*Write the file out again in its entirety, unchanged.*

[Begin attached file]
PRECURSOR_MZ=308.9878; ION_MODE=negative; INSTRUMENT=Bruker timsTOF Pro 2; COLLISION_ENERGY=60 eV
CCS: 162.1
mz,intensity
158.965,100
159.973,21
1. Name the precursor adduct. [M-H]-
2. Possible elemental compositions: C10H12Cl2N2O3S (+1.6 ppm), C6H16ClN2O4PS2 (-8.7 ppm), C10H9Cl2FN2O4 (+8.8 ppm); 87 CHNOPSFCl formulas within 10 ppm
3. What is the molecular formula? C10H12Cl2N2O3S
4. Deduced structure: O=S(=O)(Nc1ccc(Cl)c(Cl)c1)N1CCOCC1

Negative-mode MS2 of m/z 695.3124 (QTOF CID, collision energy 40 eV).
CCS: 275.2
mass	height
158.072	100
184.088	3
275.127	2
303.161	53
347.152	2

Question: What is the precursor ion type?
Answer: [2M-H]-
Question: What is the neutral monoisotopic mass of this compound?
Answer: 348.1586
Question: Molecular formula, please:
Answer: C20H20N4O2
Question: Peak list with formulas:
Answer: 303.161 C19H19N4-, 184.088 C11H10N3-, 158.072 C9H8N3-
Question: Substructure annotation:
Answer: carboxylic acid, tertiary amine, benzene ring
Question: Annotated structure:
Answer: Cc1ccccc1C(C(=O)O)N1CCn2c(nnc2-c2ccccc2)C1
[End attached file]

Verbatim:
PRECURSOR_MZ=308.9878; ION_MODE=negative; INSTRUMENT=Bruker timsTOF Pro 2; COLLISION_ENERGY=60 eV
CCS: 162.1
mz,intensity
158.965,100
159.973,21
1. Name the precursor adduct. [M-H]-
2. Possible elemental compositions: C10H12Cl2N2O3S (+1.6 ppm), C6H16ClN2O4PS2 (-8.7 ppm), C10H9Cl2FN2O4 (+8.8 ppm); 87 CHNOPSFCl formulas within 10 ppm
3. What is the molecular formula? C10H12Cl2N2O3S
4. Deduced structure: O=S(=O)(Nc1ccc(Cl)c(Cl)c1)N1CCOCC1

Negative-mode MS2 of m/z 695.3124 (QTOF CID, collision energy 40 eV).
CCS: 275.2
mass	height
158.072	100
184.088	3
275.127	2
303.161	53
347.152	2

Question: What is the precursor ion type?
Answer: [2M-H]-
Question: What is the neutral monoisotopic mass of this compound?
Answer: 348.1586
Question: Molecular formula, please:
Answer: C20H20N4O2
Question: Peak list with formulas:
Answer: 303.161 C19H19N4-, 184.088 C11H10N3-, 158.072 C9H8N3-
Question: Substructure annotation:
Answer: carboxylic acid, tertiary amine, benzene ring
Question: Annotated structure:
Answer: Cc1ccccc1C(C(=O)O)N1CCn2c(nnc2-c2ccccc2)C1